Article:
Introduction: Brake Job

How to replace the pads on your car's disc brakes.

*** NOW UPDATED *** with new retaining clips. See photos step 14.

This project won the Technical Video Rental 'Cool Project' award!

Step 1: Gather Materials


  • new brake pads
  • brake disc lube (high temperature synthetic grease)
  • probably, new retainer pin spring clips


  • floor jack or other jack
  • lug nut wrench
  • assorted screwdrivers and pliers

My two cents:

Brake pads come in several flavors, named (in order of increasing high-techiness):
1 organic -- old style asbestos
2 semi-metallic -- fitted to most new cars
3 metallic -- usually used on race cars
4 ceramic -- the New New Thing in brake pads

Since you're saving beaucoup $$$ by replacing your own pads, it certainly does not hurt to spend a few extra bucks for the next better pads than the factory pads.

For instance, in my case, my car (1997 Ford Escort LX wagon -- not-too-sexy!) was factory equipped with semi-metallic in front, and organic in rear. I bumped up to ceramic in front, for $18 more, and if I were to do the rear, I would probably fit semi-metallic.

Step 2: Raise Car and Remove Road Wheel

Using a floor jack or your car's emergency jack, raise the road wheel off the road.

Remove the road wheel to expose the disc and the brake caliper.

If you're doing front brakes, you may wish to turn your steering wheel to afford better access to the caliper.

  • put car in gear
  • apply parking brake
  • chock wheels
  • stash road wheel UNDER the chassis while you're working on the brake. That way, if you have your head stuck in the fender well and your car falls off the jack (against all odds), the chassis will fall on the wheel, and hopefully your head won't be squished like an overripe cantaloupe.

Step 3: Remove Retaining Clips

At the back of the caliper, you'll find two complex-shaped little twisty spring clips. These springs hold the retaining pins in, which in turn hold the brake pads in.

Using needle nosed pliers and a flat blade screwdriver, remove these spring clips.

The ones on my car are broken, so the tangle doesn't make much sense in this photo. I'll add new photos when I get the new clips.

Step 4: Back Off Pads

Using a screwdriver, VERY GENTLY pry between a pad and the disc, or better yet between the back of the pad and the piston.

Your objective is to compress the piston very slightly, so you can easily slip the old pads out.

Step 5: Remove Retaining Pins

Now, remove the two pins which actually hold the brake pads in place in the caliper.

As shown here, I used a SMALL hammer, and a drift punch, and gently tapped them out. You may simply be able to grab the head with pliers and twist/pull it out.

Step 6: Remove Pads

Now withdraw the pads, one at a time, from the back of the caliper.

Step 7: Inspect New Pads

Now for the moment of truth: Get your new pads out of the box, and compare their shape to the old pads.

If all is well, go on to the next step.

If all is not well, then you're scrood, because now your car doesn't work and you have to go back to the automotive store :( Hope you've got a bicycle or a motorcycle handy!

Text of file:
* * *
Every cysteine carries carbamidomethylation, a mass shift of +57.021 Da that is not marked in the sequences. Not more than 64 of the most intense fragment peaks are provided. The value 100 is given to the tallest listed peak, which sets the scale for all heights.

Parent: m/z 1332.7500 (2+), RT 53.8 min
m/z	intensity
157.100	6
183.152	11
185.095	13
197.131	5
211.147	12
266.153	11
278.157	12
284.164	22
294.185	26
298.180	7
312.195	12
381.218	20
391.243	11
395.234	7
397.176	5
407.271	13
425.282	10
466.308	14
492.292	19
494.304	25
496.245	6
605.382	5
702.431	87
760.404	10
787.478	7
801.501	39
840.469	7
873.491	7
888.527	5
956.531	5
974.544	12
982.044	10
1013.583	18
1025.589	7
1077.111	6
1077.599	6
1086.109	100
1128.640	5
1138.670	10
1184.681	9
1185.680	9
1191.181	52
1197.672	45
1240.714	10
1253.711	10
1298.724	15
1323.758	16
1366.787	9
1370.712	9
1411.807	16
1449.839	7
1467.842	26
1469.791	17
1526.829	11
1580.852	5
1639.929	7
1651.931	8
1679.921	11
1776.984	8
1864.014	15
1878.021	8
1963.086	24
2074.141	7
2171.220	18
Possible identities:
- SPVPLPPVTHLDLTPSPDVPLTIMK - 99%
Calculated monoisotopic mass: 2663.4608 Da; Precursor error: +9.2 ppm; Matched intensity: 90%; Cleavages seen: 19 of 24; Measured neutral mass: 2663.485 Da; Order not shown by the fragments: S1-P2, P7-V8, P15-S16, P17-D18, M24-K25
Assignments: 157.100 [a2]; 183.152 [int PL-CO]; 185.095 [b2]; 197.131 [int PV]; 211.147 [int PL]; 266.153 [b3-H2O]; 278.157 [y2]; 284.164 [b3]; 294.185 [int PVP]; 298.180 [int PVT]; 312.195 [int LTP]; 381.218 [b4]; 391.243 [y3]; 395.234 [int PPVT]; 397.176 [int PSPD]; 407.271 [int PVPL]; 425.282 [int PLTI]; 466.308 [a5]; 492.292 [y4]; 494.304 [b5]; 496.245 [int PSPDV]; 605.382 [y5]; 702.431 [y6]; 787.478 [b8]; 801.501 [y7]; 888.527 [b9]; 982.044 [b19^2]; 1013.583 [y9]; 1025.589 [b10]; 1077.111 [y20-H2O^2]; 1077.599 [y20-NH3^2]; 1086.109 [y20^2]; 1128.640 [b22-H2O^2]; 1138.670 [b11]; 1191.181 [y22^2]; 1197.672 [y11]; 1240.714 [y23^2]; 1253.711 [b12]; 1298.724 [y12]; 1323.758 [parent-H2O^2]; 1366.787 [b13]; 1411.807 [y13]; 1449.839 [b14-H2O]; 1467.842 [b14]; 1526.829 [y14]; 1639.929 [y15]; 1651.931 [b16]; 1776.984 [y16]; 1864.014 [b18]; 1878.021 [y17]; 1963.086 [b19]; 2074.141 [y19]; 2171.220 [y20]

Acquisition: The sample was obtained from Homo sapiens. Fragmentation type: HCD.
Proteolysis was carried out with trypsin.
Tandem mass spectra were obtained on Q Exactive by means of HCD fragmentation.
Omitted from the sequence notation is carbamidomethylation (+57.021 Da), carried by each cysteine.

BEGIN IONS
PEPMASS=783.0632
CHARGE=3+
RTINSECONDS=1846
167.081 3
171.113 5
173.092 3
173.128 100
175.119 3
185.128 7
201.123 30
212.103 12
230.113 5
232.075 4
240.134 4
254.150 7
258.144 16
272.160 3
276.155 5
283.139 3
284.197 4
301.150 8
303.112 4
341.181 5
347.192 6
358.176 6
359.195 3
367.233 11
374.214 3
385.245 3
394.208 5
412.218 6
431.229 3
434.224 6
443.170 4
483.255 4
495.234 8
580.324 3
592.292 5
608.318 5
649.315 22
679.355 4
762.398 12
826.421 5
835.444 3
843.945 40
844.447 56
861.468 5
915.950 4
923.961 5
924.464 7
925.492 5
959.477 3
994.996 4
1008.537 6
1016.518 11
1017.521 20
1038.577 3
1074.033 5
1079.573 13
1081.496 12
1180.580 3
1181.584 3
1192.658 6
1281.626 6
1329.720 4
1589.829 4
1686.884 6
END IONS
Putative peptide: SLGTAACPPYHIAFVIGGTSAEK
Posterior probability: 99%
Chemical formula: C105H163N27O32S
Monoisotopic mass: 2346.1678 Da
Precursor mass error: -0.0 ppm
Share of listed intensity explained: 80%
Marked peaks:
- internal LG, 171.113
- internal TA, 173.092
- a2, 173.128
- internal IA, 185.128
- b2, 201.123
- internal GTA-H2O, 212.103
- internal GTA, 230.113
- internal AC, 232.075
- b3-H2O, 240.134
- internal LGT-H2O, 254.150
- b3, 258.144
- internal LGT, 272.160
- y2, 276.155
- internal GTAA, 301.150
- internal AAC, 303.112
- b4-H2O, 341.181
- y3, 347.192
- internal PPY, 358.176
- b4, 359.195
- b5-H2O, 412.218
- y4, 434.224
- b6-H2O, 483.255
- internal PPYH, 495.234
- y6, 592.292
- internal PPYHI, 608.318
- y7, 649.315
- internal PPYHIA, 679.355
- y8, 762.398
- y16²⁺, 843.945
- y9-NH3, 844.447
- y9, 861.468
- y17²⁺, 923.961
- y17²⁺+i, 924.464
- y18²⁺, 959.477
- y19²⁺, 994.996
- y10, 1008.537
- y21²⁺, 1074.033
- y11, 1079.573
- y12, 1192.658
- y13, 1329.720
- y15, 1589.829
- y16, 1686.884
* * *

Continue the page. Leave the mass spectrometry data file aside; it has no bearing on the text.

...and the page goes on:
Step 8: Compress Piston

Since your new pads are obviously much thicker than your worn-out pads, there's not enough space to put your new pads in place.

So, you need to compress the piston back into the caliper.

There are many ways to do this; probably the safest is to use a C-clamp around the piston and the back of the caliper.

I couldn't do this, so I used a GENTLE prying technique between the caliper and the piston.

Be careful not to scratch, mar, or bend your brake disc. And be careful to exert pressure *straight* on the piston, as much as possible.

Step 9: Test-fit Pads

Test fit your new pads into the caliper, to verify you have compressed the piston sufficiently.

Step 10: Replace Pad Shims

My pad kit came with new pad shims. So I removed the old shims and installed the new.

These shims carry all the braking load from the side of the pad, to the caliper. So make sure to lubricate them with high temperature synthetic disc-brake grease.

Step 11: Prepare New Pads

Before installing the new pads:

  • stick backing pads (if supplied) to the back of the new pads with self-stick adhesive
  • grease the area of the back of the pad which will contact the caliper or piston
  • IMPORTANT: grease the edges of the pads where they will contact the pad shims (see previous step)

ALSO IMPORTANT: This should be obvious, but DO NOT get grease on the pad surfaces!!!

Step 12: Install Pads

Install the new pads into the caliper

Step 13: Install Retainer Pins

Grease the retainer pins with disc-brake lube, grease the holes they're going into, then install them into the caliper, through the holes in the pads.

Step 14: Install Retaining Spring Clips

Reinstall the retaining spring clips, to keep the retaining pins from falling out! :)

  • withdraw top pin temporarily
  • thread top pin through second clip (the "M" shaped one)
  • install first clip (vertical one) into pins
  • clip one side of the "M" through the hole in one brake pad
  • clip the other side of the "M" through the hole in the other brake pad

Step 15: Reinstall Road Wheel and Test

Reinstall the road wheel.

Get in the car and pump the brakes a few times. Since the new pads were installed with a loose fit initially, your brakes will feel squishy for a few strokes until the pads come into contact with the disc.

When the pads come in contact with the disc, the brakes should feel normal and firm.

If all is well, slowly road test the car.

Congratulations! You just got your hands dirty, and saved a couple hundred bucks.

Be sure to dispose of all used brake materials in accordance with local and state regulations.